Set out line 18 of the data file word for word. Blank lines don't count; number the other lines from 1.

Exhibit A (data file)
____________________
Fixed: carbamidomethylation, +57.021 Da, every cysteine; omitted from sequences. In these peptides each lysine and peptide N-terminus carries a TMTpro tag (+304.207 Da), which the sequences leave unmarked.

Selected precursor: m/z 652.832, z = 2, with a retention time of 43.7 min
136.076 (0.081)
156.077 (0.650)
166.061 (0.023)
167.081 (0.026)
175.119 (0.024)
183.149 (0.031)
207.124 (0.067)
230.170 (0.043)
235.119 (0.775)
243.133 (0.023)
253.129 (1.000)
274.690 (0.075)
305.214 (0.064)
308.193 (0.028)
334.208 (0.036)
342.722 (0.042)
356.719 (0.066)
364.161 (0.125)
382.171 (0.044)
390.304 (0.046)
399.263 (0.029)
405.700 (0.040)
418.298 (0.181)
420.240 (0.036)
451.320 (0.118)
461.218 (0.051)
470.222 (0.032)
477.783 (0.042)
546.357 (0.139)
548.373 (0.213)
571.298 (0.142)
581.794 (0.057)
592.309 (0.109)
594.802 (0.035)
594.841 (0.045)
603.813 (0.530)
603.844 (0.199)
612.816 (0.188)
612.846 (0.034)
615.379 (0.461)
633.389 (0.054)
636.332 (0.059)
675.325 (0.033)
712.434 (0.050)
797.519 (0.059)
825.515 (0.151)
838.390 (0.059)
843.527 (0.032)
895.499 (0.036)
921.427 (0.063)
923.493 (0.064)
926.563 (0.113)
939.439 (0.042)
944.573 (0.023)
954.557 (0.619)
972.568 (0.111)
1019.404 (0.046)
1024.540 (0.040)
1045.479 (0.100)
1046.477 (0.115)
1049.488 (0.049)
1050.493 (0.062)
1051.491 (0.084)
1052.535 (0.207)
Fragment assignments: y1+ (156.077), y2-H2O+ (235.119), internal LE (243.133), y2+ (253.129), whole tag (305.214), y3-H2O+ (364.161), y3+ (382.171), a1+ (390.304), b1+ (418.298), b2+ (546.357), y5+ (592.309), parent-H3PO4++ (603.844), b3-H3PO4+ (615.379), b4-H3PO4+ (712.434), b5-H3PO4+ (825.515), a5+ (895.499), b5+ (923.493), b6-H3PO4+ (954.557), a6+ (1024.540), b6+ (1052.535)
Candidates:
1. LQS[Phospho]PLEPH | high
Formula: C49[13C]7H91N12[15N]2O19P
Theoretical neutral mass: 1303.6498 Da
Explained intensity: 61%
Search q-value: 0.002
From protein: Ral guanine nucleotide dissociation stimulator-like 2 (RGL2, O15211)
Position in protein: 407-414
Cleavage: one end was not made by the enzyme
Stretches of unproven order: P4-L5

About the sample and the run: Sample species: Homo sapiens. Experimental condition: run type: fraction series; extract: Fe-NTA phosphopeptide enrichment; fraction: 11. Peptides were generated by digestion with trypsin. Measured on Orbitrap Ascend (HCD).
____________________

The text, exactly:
342.722 (0.042)